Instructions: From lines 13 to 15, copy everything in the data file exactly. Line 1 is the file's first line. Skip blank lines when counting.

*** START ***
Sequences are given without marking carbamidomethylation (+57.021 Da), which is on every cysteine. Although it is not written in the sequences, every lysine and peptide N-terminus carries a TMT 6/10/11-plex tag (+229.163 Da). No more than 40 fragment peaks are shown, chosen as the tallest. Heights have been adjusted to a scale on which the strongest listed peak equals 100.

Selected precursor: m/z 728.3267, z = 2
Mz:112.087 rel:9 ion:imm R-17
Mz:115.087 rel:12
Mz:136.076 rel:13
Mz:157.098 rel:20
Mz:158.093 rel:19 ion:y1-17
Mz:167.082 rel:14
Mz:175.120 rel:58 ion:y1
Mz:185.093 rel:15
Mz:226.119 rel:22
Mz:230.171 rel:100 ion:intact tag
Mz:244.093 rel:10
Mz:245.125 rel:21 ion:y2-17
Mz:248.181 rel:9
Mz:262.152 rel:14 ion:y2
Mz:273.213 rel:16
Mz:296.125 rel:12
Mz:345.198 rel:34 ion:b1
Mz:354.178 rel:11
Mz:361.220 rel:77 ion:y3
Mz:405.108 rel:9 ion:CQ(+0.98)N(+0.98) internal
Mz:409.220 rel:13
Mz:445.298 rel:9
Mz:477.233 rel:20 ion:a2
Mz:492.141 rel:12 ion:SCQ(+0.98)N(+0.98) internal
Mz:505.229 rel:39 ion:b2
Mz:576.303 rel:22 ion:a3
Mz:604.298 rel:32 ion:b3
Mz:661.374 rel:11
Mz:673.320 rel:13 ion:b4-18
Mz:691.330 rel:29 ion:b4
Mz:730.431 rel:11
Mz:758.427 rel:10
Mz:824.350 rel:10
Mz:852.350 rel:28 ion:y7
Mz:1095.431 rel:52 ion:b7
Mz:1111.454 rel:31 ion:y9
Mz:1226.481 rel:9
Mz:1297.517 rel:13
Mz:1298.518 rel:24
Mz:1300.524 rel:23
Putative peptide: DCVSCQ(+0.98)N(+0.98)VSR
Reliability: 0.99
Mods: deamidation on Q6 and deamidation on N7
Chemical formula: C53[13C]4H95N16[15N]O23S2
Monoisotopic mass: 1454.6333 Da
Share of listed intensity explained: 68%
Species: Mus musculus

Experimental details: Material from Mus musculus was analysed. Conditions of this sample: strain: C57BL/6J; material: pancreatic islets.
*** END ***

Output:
Mz:244.093 rel:10
Mz:245.125 rel:21 ion:y2-17
Mz:248.181 rel:9